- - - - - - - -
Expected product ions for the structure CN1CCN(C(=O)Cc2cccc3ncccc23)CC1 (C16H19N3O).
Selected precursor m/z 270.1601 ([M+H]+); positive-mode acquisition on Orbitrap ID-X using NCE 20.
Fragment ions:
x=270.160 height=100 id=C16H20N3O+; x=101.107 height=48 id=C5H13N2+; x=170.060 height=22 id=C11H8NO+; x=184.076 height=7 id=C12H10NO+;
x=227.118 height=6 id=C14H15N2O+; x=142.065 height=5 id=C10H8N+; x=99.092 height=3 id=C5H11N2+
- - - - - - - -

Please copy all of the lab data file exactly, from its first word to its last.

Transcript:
Expected product ions for the structure CN1CCN(C(=O)Cc2cccc3ncccc23)CC1 (C16H19N3O).
Selected precursor m/z 270.1601 ([M+H]+); positive-mode acquisition on Orbitrap ID-X using NCE 20.
Fragment ions:
x=270.160 height=100 id=C16H20N3O+; x=101.107 height=48 id=C5H13N2+; x=170.060 height=22 id=C11H8NO+; x=184.076 height=7 id=C12H10NO+;
x=227.118 height=6 id=C14H15N2O+; x=142.065 height=5 id=C10H8N+; x=99.092 height=3 id=C5H11N2+